The common narrative in the ongoing battle for control of the Republican Party usually involves a grassroots conservative challenging the GOP incumbent in a primary. We’ve seen it already this cycle in Virginia and Mississippi.
But the storyline comes with a twist in western Michigan, where Rep. Justin Amash, a tea party favorite, is the one facing a tough test from establishment-backed candidate Brian Ellis.
"Justin Amash is rated Michigan’s No. 1 conservative," the narrator says, while the names of several groups pop across the screen: National Right to Life, Club for Growth and FreedomWorks.
Will Adams, a spokesman for Amash, pointed us to the National Right to Life Committee’s legislative scorecard for the 113th Congress (i.e. since 2012). The group tracks votes important to their cause and rates lawmakers on how they vote.
The pro-life committee says Amash is 4 for 4, so 100 percent.
But, as we learned, that’s only part of the story.
First, if this is the measure by which "Michigan’s No. 1 conservative" is determined, then Amash is in an eight-way tie with all of Michigan’s Republican congressman. Each of them also received 100 percent on their National Right to Life scorecard.
Second, if we go back to the scorecard from the previous Congress, Amash actually had one of the lowest ratings in the Republican caucus. On 10 votes, Amash received a negative score on three votes supported by the National Right to Life Committee — two for voting present, one for voting against the legislation. Only six Republicans scored lower.
Amash, who says he is 100 percent pro-life, explained many of those votes on his Facebook page, where the two-term congressman almost always describes his position on legislation.
Two of the votes, which went toward legislation to defund Planned Parenthood, Amash was against because it didn’t strip funding from all abortion providers. He voted present.
"Legislation that names a specific private organization to defund (rather than all organizations that engage in a particular activity) is improper and arguably unconstitutional," Amash wrote. "Moreover, the legislation is easily thwarted because the organization may simply change its name."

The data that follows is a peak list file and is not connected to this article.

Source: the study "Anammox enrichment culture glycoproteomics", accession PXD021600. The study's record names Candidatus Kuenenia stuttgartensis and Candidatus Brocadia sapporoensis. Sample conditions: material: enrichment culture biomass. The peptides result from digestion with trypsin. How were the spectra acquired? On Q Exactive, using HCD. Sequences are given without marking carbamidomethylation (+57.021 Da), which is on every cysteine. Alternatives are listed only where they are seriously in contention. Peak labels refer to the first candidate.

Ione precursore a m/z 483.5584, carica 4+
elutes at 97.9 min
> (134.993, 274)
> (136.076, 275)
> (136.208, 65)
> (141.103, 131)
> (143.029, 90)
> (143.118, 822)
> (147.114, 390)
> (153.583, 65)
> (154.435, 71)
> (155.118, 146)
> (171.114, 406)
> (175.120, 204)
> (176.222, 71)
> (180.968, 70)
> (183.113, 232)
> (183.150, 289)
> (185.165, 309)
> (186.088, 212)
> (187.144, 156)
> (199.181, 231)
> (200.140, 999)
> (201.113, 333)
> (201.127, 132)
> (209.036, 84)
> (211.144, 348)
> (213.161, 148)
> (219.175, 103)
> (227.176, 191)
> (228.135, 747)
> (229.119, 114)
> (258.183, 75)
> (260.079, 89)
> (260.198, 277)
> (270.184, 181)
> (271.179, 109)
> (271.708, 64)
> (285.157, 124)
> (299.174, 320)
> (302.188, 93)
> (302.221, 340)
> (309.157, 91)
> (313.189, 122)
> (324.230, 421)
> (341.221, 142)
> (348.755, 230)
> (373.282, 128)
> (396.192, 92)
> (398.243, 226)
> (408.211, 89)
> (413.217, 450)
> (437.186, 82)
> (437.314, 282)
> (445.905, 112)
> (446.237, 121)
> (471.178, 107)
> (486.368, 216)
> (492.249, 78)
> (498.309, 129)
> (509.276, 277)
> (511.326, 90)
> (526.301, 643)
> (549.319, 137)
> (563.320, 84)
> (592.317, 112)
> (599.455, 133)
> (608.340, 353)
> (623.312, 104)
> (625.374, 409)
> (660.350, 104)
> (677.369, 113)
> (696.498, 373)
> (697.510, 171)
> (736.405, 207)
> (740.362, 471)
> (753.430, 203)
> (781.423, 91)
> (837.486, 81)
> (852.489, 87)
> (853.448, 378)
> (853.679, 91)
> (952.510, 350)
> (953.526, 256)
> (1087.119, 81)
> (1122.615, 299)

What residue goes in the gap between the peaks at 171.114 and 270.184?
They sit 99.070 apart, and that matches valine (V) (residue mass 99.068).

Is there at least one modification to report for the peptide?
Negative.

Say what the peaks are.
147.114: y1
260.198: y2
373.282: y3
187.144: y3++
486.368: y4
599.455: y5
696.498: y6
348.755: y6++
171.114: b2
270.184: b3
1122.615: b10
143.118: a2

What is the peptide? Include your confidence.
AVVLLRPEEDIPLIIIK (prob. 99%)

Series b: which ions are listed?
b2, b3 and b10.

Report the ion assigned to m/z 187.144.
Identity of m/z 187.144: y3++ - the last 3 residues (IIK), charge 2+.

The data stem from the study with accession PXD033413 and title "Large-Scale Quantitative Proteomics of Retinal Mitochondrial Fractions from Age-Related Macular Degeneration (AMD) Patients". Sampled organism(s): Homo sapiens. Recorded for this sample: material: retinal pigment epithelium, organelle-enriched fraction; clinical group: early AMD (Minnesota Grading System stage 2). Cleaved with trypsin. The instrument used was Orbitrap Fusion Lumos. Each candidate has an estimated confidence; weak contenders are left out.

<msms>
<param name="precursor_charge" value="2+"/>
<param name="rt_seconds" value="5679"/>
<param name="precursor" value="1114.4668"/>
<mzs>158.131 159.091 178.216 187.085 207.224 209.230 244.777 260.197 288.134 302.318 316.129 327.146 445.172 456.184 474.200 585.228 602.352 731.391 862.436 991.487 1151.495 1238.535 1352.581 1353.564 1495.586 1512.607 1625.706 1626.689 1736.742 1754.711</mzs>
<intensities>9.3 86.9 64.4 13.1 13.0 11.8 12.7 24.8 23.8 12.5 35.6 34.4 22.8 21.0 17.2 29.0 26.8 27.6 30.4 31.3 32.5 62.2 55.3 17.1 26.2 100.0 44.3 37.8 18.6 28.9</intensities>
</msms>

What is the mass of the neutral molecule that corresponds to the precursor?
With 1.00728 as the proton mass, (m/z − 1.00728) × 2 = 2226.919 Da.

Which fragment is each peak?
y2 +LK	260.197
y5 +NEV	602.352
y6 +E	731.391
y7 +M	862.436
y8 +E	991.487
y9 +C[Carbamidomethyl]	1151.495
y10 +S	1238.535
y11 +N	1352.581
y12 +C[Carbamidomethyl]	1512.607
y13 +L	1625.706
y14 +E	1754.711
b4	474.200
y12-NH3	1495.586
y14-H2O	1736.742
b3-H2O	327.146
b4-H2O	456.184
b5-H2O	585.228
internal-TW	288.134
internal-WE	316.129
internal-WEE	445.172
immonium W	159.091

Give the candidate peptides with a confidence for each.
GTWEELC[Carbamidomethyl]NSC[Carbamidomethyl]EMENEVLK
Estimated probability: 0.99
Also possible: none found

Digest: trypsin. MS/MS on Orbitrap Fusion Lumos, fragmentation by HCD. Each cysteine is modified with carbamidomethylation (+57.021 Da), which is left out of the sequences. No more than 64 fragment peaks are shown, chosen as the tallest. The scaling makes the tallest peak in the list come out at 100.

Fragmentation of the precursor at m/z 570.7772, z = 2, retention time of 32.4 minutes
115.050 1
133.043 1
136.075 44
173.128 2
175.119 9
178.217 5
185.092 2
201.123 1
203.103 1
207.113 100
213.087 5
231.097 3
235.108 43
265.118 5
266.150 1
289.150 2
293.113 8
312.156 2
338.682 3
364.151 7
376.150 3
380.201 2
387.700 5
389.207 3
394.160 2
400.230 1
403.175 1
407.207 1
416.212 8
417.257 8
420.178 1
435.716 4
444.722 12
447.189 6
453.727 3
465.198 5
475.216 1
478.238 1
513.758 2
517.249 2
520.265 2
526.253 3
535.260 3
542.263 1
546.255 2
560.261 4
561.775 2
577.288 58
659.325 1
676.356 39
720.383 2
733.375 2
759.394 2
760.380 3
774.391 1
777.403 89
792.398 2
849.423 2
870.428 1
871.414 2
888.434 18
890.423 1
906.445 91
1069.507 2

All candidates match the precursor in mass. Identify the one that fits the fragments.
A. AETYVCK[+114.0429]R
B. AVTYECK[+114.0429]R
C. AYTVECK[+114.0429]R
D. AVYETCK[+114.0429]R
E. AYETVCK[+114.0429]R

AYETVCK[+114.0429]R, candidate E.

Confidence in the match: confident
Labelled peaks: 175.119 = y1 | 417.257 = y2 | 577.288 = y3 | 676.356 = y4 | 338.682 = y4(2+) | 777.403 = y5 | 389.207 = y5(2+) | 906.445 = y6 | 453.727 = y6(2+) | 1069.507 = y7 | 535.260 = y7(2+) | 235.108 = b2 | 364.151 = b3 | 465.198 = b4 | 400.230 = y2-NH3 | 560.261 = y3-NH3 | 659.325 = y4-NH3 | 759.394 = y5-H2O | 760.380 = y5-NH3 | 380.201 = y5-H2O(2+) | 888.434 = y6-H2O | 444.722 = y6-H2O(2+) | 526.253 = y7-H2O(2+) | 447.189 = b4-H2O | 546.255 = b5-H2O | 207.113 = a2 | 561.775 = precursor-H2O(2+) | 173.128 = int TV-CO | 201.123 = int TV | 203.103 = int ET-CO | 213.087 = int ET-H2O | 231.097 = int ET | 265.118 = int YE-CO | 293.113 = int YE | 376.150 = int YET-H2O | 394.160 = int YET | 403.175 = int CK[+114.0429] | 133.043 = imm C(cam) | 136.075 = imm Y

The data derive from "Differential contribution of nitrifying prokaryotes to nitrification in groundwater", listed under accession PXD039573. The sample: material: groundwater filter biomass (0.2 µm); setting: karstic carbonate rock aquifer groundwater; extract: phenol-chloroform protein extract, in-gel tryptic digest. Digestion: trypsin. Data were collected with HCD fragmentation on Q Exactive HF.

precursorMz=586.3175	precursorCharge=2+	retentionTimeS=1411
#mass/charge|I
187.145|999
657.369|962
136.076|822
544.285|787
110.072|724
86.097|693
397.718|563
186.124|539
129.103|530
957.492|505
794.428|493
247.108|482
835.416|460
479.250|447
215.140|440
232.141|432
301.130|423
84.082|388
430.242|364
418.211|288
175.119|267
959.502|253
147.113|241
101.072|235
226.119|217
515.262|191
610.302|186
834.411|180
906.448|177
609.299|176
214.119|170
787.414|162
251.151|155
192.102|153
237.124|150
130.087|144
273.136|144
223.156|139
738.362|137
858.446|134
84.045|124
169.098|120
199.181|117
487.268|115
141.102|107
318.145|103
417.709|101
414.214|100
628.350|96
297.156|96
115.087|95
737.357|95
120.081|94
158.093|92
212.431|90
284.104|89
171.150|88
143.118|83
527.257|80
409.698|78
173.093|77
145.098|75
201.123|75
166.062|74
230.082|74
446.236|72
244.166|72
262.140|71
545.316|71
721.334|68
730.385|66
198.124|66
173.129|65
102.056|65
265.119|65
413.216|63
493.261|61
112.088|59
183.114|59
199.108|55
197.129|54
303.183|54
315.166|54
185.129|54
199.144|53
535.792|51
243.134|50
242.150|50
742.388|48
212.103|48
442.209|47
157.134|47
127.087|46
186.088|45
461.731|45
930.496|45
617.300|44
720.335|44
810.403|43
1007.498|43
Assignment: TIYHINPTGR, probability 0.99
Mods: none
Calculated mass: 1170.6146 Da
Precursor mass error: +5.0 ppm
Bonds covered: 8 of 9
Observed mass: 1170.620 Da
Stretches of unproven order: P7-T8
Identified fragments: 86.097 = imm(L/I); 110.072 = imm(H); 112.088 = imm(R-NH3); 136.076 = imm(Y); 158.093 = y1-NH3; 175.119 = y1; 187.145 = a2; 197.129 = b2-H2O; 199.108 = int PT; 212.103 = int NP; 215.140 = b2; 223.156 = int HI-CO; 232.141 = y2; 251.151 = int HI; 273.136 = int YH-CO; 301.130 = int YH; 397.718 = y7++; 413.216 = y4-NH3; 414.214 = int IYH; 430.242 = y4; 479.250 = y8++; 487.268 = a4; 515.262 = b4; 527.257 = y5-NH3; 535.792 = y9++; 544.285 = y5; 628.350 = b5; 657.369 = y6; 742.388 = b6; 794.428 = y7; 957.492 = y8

On the third item, an amendment to ban sex-selective abortion, Amash voted "no." He said the bill "criminalizes the motive for getting an abortion. In other words, it keeps all abortions legal except those obtained for the ‘wrong’ reasons."
These explanations did not appear to appease the National Right to Life Committee, which favored all three measures. In 2012, Douglas Johnson, legislative director for the group, told the evangelical newspaper The Christian Post, "With such a record, he is unlikely to rally pro-life support to his new flag — a flag that seems designed mostly to cover his backside back home."
The national group has so far not endorsed a candidate in the race (they have made endorsements in 20 primaries nationwide). But the state affiliate, Right to Life of Michigan, has: They backed Ellis over Amash. The state group also withdrew support from Amash in 2012.
Lastly, we reached out to a spokesman for National Right to Life. They said they have no distinction of "No. 1 conservative."
"National Right to Life has not rated anyone, including Rep. Amash, as a ‘No. 1 conservative,’" Derrick Jones said. "Nor does National Right to Life rate members of congress in terms of ‘conservative’ or ‘liberal.’"
Adams, Amash’s spokesman, said it was "fair to lump a good pro-life rating in with our description" as top conservative because "self-identified conservatives poll overwhelmingly pro-life."
That may be true, though by National Right to Life’s scorecard, it is not uncommon for a handful of Democrats to score higher than Republicans. In the last Congress, some Democrats even scored equal to or higher than Amash.
Amash’s ad claimed he was "rated Michigan’s No. 1 conservative" by several groups, including National Right to Life. While he has voted with the group this Congress, they ranked his record near the bottom of the GOP caucus from 2011 to 2012. Though he explained the times when he went against the group, it ultimately did not change their rating and clearly angered the organization.
Amash’s ad implies approval from a group that has criticized his voting record, and whose state affiliate is backing his opponent. We rate Amash's statement False.